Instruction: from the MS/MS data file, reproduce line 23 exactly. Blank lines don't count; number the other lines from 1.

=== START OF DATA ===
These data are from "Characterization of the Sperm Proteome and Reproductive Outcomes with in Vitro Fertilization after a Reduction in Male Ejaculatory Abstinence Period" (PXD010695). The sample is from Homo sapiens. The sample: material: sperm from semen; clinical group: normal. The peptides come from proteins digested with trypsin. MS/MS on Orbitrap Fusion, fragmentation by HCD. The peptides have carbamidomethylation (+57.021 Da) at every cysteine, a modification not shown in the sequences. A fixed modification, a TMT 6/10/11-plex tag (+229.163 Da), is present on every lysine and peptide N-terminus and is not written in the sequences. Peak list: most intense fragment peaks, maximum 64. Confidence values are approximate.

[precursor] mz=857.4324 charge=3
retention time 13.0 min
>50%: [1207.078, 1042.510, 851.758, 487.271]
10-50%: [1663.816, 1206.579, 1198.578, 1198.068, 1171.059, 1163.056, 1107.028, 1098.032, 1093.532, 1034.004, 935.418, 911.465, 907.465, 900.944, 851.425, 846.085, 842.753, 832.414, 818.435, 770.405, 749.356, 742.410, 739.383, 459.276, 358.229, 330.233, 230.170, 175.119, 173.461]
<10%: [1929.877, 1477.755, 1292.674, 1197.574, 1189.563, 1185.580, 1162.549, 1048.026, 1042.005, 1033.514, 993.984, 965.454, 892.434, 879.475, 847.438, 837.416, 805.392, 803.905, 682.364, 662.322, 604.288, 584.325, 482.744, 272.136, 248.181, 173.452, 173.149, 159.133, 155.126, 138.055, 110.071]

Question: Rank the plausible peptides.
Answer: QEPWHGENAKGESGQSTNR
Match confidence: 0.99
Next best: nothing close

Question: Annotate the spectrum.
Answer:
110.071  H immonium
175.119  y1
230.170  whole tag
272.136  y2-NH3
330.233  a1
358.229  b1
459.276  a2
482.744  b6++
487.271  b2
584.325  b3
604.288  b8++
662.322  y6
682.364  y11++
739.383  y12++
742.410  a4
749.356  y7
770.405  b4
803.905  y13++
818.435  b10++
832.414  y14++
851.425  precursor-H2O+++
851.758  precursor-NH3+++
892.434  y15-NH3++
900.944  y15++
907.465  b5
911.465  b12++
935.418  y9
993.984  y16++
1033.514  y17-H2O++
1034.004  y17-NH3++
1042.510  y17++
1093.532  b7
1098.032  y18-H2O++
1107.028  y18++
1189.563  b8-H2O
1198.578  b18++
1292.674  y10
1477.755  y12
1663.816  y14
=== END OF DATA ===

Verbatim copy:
604.288  b8++